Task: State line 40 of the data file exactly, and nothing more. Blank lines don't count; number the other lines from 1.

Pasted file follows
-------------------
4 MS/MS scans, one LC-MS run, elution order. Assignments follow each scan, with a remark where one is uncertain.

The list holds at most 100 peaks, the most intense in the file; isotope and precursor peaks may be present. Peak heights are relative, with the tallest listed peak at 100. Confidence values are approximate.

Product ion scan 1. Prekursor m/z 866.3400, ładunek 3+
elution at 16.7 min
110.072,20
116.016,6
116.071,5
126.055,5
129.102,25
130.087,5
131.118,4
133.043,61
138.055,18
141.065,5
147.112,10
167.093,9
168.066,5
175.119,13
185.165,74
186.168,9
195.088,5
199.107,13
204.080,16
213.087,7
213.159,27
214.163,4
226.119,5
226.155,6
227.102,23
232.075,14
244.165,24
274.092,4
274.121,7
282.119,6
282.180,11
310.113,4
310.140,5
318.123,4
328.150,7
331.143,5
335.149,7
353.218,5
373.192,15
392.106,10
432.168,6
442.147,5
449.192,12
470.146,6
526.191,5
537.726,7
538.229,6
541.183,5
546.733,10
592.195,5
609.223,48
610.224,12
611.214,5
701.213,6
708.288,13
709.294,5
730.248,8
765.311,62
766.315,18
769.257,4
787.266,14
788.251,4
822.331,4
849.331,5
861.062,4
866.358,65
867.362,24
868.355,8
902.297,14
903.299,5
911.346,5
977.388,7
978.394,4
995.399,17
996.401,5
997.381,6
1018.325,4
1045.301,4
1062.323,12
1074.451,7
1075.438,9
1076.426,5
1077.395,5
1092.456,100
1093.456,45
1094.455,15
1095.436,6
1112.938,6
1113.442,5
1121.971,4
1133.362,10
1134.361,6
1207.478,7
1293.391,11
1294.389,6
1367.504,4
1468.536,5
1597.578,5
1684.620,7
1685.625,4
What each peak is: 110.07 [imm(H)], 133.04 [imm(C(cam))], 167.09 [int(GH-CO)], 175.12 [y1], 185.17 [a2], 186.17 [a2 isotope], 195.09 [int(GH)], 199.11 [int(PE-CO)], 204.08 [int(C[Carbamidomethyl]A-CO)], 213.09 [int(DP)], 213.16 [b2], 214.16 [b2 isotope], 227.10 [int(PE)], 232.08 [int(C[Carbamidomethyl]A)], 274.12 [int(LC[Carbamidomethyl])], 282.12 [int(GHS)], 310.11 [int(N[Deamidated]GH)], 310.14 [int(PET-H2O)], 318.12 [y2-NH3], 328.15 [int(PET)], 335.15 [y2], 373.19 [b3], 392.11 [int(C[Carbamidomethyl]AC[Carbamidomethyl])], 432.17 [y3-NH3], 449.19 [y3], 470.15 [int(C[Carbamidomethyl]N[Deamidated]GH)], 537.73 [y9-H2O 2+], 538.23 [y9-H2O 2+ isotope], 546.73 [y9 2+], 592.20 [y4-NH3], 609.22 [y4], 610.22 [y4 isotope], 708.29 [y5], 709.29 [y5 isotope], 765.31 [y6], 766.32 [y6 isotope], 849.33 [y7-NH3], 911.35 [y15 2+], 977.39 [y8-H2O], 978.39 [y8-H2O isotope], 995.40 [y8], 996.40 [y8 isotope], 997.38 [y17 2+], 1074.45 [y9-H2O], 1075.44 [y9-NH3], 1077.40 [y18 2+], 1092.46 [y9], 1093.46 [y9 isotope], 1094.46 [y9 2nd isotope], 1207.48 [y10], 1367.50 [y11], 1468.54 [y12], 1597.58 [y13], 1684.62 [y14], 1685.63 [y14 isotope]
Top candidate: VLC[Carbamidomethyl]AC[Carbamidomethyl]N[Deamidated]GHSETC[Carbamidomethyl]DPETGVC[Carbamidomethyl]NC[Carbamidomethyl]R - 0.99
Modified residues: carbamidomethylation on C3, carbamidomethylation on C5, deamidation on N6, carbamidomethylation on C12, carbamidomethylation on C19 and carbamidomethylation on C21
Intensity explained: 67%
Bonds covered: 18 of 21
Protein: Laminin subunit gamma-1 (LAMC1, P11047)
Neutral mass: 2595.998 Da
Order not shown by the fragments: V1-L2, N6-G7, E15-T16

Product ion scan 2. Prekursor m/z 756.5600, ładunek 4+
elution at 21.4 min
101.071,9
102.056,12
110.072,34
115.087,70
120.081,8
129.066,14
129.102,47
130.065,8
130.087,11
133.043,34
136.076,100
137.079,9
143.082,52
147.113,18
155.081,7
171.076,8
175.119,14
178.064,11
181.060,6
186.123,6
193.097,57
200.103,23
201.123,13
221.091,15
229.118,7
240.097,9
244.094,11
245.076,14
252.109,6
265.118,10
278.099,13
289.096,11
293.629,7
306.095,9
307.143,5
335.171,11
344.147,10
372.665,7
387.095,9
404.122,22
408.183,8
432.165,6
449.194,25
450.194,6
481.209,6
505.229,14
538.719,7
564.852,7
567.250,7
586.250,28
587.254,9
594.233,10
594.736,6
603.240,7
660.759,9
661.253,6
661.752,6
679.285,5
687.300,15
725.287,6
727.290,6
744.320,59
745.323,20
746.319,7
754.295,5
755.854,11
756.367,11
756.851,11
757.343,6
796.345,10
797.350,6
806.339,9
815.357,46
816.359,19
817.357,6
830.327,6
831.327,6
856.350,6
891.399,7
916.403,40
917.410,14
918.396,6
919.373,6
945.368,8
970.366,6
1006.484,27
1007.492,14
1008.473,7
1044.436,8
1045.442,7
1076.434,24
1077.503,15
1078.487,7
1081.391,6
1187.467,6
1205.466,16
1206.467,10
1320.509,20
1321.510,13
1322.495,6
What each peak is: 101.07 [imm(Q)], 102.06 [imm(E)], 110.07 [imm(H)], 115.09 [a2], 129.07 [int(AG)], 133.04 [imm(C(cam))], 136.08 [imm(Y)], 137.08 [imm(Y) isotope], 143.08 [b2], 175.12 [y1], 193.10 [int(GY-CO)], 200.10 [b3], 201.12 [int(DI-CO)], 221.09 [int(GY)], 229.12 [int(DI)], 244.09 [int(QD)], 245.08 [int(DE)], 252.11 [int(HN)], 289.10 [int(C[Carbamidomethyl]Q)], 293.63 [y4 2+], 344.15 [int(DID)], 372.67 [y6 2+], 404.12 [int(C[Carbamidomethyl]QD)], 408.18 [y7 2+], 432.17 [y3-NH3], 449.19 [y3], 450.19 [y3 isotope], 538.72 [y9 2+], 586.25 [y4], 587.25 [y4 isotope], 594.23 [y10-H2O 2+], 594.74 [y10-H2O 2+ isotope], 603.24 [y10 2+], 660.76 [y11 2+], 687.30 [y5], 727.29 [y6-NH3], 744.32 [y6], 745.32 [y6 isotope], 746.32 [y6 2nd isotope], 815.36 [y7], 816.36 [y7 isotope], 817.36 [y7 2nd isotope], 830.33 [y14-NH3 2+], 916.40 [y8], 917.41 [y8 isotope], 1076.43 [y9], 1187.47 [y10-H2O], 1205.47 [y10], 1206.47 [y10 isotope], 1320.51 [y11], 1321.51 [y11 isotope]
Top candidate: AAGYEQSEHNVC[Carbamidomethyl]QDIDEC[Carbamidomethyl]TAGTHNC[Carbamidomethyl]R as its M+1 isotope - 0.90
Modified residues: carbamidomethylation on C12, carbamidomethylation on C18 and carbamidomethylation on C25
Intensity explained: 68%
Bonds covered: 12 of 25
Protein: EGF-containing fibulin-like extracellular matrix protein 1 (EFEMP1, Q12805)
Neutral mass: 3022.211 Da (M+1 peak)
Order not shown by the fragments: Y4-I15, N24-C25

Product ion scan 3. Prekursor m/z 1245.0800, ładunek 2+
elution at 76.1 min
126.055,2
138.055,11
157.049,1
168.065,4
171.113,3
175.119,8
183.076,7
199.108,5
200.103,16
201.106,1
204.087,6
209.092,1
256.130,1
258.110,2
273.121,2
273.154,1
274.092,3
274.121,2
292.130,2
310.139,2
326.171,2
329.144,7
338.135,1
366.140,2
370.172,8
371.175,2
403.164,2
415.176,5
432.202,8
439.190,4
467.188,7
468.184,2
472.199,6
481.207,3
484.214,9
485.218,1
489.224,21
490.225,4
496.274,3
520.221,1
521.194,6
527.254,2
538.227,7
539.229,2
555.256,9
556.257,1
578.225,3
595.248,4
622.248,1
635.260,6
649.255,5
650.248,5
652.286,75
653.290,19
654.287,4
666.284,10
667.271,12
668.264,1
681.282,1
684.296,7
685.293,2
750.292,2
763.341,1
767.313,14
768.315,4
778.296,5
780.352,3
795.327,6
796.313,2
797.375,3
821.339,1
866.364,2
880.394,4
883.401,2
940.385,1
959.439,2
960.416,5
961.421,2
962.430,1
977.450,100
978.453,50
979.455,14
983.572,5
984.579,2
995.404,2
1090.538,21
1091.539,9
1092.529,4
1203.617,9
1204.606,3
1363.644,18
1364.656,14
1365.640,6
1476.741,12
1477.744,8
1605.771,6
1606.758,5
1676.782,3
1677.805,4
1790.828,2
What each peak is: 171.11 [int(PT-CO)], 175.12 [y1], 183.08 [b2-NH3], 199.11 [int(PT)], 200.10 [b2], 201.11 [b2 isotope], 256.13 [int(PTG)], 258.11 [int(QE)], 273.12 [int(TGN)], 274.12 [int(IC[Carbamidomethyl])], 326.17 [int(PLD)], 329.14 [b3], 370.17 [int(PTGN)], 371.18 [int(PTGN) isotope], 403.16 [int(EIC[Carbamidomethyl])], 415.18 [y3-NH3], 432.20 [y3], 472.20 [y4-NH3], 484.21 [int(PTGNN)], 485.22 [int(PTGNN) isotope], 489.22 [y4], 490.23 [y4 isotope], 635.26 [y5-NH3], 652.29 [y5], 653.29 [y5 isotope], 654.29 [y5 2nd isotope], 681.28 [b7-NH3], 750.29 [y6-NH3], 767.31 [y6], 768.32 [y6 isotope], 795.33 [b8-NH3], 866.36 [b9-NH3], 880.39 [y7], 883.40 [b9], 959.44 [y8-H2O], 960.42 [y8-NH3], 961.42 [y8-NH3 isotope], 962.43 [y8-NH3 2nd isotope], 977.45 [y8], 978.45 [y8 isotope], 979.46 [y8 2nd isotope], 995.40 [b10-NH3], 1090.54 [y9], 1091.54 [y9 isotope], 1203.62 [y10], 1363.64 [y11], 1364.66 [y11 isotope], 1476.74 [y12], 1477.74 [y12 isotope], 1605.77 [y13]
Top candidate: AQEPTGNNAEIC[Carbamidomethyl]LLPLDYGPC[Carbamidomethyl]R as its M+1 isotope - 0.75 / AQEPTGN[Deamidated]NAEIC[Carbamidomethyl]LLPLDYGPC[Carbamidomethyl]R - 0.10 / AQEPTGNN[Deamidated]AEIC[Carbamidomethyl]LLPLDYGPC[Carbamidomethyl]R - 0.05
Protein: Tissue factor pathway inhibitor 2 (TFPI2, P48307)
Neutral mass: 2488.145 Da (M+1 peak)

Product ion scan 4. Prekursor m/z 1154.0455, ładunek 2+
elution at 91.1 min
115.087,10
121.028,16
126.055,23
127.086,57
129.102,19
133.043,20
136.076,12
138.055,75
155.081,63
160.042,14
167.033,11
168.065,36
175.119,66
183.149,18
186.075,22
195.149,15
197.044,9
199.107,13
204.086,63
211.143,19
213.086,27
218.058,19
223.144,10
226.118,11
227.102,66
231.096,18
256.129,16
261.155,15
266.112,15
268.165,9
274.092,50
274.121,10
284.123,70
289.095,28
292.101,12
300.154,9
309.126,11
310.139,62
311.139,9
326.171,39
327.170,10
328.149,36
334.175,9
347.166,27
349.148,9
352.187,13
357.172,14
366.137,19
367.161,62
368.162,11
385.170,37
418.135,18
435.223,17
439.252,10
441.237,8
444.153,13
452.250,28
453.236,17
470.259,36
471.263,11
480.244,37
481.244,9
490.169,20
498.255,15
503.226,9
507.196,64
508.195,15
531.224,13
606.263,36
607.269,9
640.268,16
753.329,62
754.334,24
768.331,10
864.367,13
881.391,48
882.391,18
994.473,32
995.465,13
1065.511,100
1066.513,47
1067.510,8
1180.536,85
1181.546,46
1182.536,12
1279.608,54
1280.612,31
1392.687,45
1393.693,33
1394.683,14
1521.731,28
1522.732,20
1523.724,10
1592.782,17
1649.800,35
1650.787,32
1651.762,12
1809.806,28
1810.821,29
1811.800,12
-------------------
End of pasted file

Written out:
331.143,5